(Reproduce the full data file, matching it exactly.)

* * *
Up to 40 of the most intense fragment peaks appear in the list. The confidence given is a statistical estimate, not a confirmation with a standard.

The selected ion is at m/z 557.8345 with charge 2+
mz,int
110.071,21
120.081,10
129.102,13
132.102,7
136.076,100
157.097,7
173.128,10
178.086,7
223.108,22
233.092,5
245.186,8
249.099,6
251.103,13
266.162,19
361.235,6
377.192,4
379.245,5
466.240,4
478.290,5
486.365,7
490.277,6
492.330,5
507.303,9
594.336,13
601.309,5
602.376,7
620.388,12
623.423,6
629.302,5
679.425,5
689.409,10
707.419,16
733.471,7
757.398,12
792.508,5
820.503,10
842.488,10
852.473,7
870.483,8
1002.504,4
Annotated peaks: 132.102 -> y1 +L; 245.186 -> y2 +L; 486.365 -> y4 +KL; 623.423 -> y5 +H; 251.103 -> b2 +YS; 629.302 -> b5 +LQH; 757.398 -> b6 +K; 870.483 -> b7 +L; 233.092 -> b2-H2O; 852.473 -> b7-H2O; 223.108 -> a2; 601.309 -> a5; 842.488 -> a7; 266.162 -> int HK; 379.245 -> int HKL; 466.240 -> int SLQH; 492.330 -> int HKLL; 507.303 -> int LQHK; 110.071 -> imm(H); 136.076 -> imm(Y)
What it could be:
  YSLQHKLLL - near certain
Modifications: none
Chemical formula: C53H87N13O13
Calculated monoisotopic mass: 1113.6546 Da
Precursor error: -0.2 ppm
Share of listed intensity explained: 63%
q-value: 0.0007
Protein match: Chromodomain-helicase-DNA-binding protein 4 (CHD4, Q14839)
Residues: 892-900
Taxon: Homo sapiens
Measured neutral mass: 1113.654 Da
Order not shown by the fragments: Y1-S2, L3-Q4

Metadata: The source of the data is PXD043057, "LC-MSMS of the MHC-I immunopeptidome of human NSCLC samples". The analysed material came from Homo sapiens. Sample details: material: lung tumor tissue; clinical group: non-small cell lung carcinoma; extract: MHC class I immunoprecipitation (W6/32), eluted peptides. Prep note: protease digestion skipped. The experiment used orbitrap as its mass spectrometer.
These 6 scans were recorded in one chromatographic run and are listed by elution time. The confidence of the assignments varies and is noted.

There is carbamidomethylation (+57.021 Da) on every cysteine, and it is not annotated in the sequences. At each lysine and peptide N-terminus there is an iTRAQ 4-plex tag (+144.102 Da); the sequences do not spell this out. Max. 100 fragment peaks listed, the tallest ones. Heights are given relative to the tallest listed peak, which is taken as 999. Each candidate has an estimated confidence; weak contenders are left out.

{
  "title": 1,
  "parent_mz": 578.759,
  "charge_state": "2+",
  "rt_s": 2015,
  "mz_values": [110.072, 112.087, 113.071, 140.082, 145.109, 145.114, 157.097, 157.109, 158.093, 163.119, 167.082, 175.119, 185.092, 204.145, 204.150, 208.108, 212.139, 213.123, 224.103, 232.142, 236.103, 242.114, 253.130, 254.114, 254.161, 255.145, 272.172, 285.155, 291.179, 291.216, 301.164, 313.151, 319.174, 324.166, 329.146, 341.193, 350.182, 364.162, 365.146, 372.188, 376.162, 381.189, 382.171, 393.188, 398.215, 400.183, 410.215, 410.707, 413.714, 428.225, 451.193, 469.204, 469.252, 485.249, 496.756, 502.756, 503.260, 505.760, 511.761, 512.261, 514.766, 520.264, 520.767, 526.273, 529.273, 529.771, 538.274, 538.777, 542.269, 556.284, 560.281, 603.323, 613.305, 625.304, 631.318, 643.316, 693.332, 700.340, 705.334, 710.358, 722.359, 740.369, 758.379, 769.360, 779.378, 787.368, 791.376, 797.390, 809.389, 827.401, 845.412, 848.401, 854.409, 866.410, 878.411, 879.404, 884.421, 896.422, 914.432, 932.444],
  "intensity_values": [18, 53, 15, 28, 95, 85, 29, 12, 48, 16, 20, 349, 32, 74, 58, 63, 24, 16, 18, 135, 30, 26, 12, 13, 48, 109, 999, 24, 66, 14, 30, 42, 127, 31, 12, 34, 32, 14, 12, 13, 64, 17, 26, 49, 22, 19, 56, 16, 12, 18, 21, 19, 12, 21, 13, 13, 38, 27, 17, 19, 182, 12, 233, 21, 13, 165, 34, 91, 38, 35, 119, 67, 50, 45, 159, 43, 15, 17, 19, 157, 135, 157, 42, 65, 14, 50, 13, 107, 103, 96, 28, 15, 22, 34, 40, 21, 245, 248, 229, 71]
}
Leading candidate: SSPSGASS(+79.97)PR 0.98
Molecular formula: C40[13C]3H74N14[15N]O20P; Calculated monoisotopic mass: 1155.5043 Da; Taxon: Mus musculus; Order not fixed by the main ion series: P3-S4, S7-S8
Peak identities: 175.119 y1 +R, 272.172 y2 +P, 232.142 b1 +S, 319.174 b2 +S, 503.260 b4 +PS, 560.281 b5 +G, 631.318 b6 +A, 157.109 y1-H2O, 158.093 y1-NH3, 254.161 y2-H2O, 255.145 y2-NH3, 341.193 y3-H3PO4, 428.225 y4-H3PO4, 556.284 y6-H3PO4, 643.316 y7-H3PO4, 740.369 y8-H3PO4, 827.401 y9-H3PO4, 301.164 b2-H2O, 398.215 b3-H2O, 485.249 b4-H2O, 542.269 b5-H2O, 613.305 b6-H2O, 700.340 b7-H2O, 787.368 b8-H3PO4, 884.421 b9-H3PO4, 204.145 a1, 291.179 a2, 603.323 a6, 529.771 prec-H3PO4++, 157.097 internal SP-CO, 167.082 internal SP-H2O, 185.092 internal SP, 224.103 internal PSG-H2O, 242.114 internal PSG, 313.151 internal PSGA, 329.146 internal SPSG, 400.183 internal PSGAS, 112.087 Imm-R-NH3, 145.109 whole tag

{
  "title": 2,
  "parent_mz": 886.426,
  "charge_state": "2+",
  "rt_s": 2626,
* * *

Up to 40 of the most intense fragment peaks appear in the list. The confidence given is a statistical estimate, not a confirmation with a standard.

The selected ion is at m/z 557.8345 with charge 2+
mz,int
110.071,21
120.081,10
129.102,13
132.102,7
136.076,100
157.097,7
173.128,10
178.086,7
223.108,22
233.092,5
245.186,8
249.099,6
251.103,13
266.162,19
361.235,6
377.192,4
379.245,5
466.240,4
478.290,5
486.365,7
490.277,6
492.330,5
507.303,9
594.336,13
601.309,5
602.376,7
620.388,12
623.423,6
629.302,5
679.425,5
689.409,10
707.419,16
733.471,7
757.398,12
792.508,5
820.503,10
842.488,10
852.473,7
870.483,8
1002.504,4
Annotated peaks: 132.102 -> y1 +L; 245.186 -> y2 +L; 486.365 -> y4 +KL; 623.423 -> y5 +H; 251.103 -> b2 +YS; 629.302 -> b5 +LQH; 757.398 -> b6 +K; 870.483 -> b7 +L; 233.092 -> b2-H2O; 852.473 -> b7-H2O; 223.108 -> a2; 601.309 -> a5; 842.488 -> a7; 266.162 -> int HK; 379.245 -> int HKL; 466.240 -> int SLQH; 492.330 -> int HKLL; 507.303 -> int LQHK; 110.071 -> imm(H); 136.076 -> imm(Y)
What it could be:
  YSLQHKLLL - near certain
Modifications: none
Chemical formula: C53H87N13O13
Calculated monoisotopic mass: 1113.6546 Da
Precursor error: -0.2 ppm
Share of listed intensity explained: 63%
q-value: 0.0007
Protein match: Chromodomain-helicase-DNA-binding protein 4 (CHD4, Q14839)
Residues: 892-900
Taxon: Homo sapiens
Measured neutral mass: 1113.654 Da
Order not shown by the fragments: Y1-S2, L3-Q4

Metadata: The source of the data is PXD043057, "LC-MSMS of the MHC-I immunopeptidome of human NSCLC samples". The analysed material came from Homo sapiens. Sample details: material: lung tumor tissue; clinical group: non-small cell lung carcinoma; extract: MHC class I immunoprecipitation (W6/32), eluted peptides. Prep note: protease digestion skipped. The experiment used orbitrap as its mass spectrometer.
These 6 scans were recorded in one chromatographic run and are listed by elution time. The confidence of the assignments varies and is noted.

There is carbamidomethylation (+57.021 Da) on every cysteine, and it is not annotated in the sequences. At each lysine and peptide N-terminus there is an iTRAQ 4-plex tag (+144.102 Da); the sequences do not spell this out. Max. 100 fragment peaks listed, the tallest ones. Heights are given relative to the tallest listed peak, which is taken as 999. Each candidate has an estimated confidence; weak contenders are left out.

{
  "title": 1,
  "parent_mz": 578.759,
  "charge_state": "2+",
  "rt_s": 2015,
  "mz_values": [110.072, 112.087, 113.071, 140.082, 145.109, 145.114, 157.097, 157.109, 158.093, 163.119, 167.082, 175.119, 185.092, 204.145, 204.150, 208.108, 212.139, 213.123, 224.103, 232.142, 236.103, 242.114, 253.130, 254.114, 254.161, 255.145, 272.172, 285.155, 291.179, 291.216, 301.164, 313.151, 319.174, 324.166, 329.146, 341.193, 350.182, 364.162, 365.146, 372.188, 376.162, 381.189, 382.171, 393.188, 398.215, 400.183, 410.215, 410.707, 413.714, 428.225, 451.193, 469.204, 469.252, 485.249, 496.756, 502.756, 503.260, 505.760, 511.761, 512.261, 514.766, 520.264, 520.767, 526.273, 529.273, 529.771, 538.274, 538.777, 542.269, 556.284, 560.281, 603.323, 613.305, 625.304, 631.318, 643.316, 693.332, 700.340, 705.334, 710.358, 722.359, 740.369, 758.379, 769.360, 779.378, 787.368, 791.376, 797.390, 809.389, 827.401, 845.412, 848.401, 854.409, 866.410, 878.411, 879.404, 884.421, 896.422, 914.432, 932.444],
  "intensity_values": [18, 53, 15, 28, 95, 85, 29, 12, 48, 16, 20, 349, 32, 74, 58, 63, 24, 16, 18, 135, 30, 26, 12, 13, 48, 109, 999, 24, 66, 14, 30, 42, 127, 31, 12, 34, 32, 14, 12, 13, 64, 17, 26, 49, 22, 19, 56, 16, 12, 18, 21, 19, 12, 21, 13, 13, 38, 27, 17, 19, 182, 12, 233, 21, 13, 165, 34, 91, 38, 35, 119, 67, 50, 45, 159, 43, 15, 17, 19, 157, 135, 157, 42, 65, 14, 50, 13, 107, 103, 96, 28, 15, 22, 34, 40, 21, 245, 248, 229, 71]
}
Leading candidate: SSPSGASS(+79.97)PR 0.98
Molecular formula: C40[13C]3H74N14[15N]O20P; Calculated monoisotopic mass: 1155.5043 Da; Taxon: Mus musculus; Order not fixed by the main ion series: P3-S4, S7-S8
Peak identities: 175.119 y1 +R, 272.172 y2 +P, 232.142 b1 +S, 319.174 b2 +S, 503.260 b4 +PS, 560.281 b5 +G, 631.318 b6 +A, 157.109 y1-H2O, 158.093 y1-NH3, 254.161 y2-H2O, 255.145 y2-NH3, 341.193 y3-H3PO4, 428.225 y4-H3PO4, 556.284 y6-H3PO4, 643.316 y7-H3PO4, 740.369 y8-H3PO4, 827.401 y9-H3PO4, 301.164 b2-H2O, 398.215 b3-H2O, 485.249 b4-H2O, 542.269 b5-H2O, 613.305 b6-H2O, 700.340 b7-H2O, 787.368 b8-H3PO4, 884.421 b9-H3PO4, 204.145 a1, 291.179 a2, 603.323 a6, 529.771 prec-H3PO4++, 157.097 internal SP-CO, 167.082 internal SP-H2O, 185.092 internal SP, 224.103 internal PSG-H2O, 242.114 internal PSG, 313.151 internal PSGA, 329.146 internal SPSG, 400.183 internal PSGAS, 112.087 Imm-R-NH3, 145.109 whole tag

{
  "title": 2,
  "parent_mz": 886.426,
  "charge_state": "2+",
  "rt_s": 2626,